And some of the people were friendly enough, but . . . .

Numbahs? No, there ain’t no numbahs out heah.
Hey, don’t let the cat owt, friggin coyotes comin’ around.
Census? No, we don’t want none.
We’re both learning disabled, hon.
I got a nail infection. 
Come on in, you kin sit on the love seat, watch the ashtray, don’t knock over my oxygen tank. 
Census, eh? You gonna check up on ME, heh heh heh heh heh? 
Numbahs? No . . . 

Nevertheless, I was a proper government employee. I was finishing my shift with a binder bristling with some kind of information that was surely useful to someone in some way, or if it was actually useless, at least it wasn’t my fault. I was doing it. I was really doing it!

But then we hit a snag.

Every so often, I was supposed go down a particular highway, go down a particular road, turn right, and choose a house at random, and then verify the information that is already on the books about this randomly-chosen house. This was supposed to add an extra layer of certitude that the information wasn’t being manipulated by rogue mapmakers who might send Dependent Quality Control Enumerators to the trailer parks they wanted to be counted, rather than the trailer parks they didn’t want to be counted, or something.

So I did what I was told. I went down the highway, I went down the road, I turned left, and I chose a nice house that looked especially random to me, and I marked everything down just like I was supposed to. Random house all accounted for.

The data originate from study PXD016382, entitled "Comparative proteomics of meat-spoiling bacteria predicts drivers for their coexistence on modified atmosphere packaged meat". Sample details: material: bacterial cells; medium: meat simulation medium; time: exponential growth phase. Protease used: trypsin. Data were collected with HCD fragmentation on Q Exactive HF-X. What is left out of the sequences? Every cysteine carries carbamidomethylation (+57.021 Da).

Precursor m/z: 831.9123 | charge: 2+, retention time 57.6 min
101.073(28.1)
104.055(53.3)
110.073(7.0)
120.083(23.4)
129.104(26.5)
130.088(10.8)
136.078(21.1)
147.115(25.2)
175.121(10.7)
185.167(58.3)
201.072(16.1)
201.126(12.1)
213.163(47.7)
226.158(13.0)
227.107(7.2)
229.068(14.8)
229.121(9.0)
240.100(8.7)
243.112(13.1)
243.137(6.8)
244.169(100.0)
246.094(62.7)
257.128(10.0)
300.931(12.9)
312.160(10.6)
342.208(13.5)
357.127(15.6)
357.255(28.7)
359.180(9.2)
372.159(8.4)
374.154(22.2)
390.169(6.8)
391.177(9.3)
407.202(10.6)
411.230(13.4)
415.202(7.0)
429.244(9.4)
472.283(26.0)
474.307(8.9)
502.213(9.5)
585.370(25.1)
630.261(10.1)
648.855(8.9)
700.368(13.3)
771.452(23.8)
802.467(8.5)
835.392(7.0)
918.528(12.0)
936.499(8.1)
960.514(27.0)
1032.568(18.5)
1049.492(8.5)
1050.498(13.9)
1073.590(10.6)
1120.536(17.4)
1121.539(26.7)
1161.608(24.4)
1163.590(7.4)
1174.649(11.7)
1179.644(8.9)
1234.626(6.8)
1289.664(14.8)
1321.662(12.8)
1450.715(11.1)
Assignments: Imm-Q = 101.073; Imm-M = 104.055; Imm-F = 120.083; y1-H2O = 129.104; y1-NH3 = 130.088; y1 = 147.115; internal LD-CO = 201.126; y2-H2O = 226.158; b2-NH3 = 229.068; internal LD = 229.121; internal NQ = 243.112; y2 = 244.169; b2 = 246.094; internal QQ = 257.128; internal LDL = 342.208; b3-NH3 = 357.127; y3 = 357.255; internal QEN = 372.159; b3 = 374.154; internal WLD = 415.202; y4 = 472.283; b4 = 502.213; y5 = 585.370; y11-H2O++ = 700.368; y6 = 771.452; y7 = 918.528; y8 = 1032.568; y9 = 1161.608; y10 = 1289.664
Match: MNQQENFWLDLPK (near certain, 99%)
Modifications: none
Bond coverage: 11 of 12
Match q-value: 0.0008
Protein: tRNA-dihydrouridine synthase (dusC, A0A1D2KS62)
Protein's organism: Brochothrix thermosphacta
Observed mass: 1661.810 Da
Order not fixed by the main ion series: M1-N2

Then I went back to turn in my day’s work, and the supervisor reviewed it. He traced back through everything I had done, and then he said, “But why did you turn left?” 

As previously explained, I don’t know why I turned left. Sometimes I just turn left, okay? You’re just lucky we didn’t all end up in the ocean this time!

But I didn’t say that. I did say, “Well, it’s supposed to be a random house, and this was definitely random, so I guess it doesn’t really matter, ha ha.”

I swear, a quiver went through his body. He looked down at the binder as if he were gathering his strength, and he said quietly, “You were supposed to turn right.”

I said, “I know, but it’s random, so . . . ”

SO NOTHING. It was the U.S. Government, and it had to be the specific kind of random in the protocol, not the other kind of random! You can’t just randomly be random! You have to be the authorized kind of random, or else it ISN’T AUTHORIZED, AND YOU HAVE TO GO BACK.

So I had to go back, and this time I turned right. I randomly chose another house. I wrote everything down in all the books. And then I quit.

And that’s what happened what I worked for the census. 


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One thought on “The wrong kind of random: My time with the U.S. Census”

  1. Good essay and funny memoir on one’s time working for goverment. In other words: lighthearted and delightful, a rollicking reflection.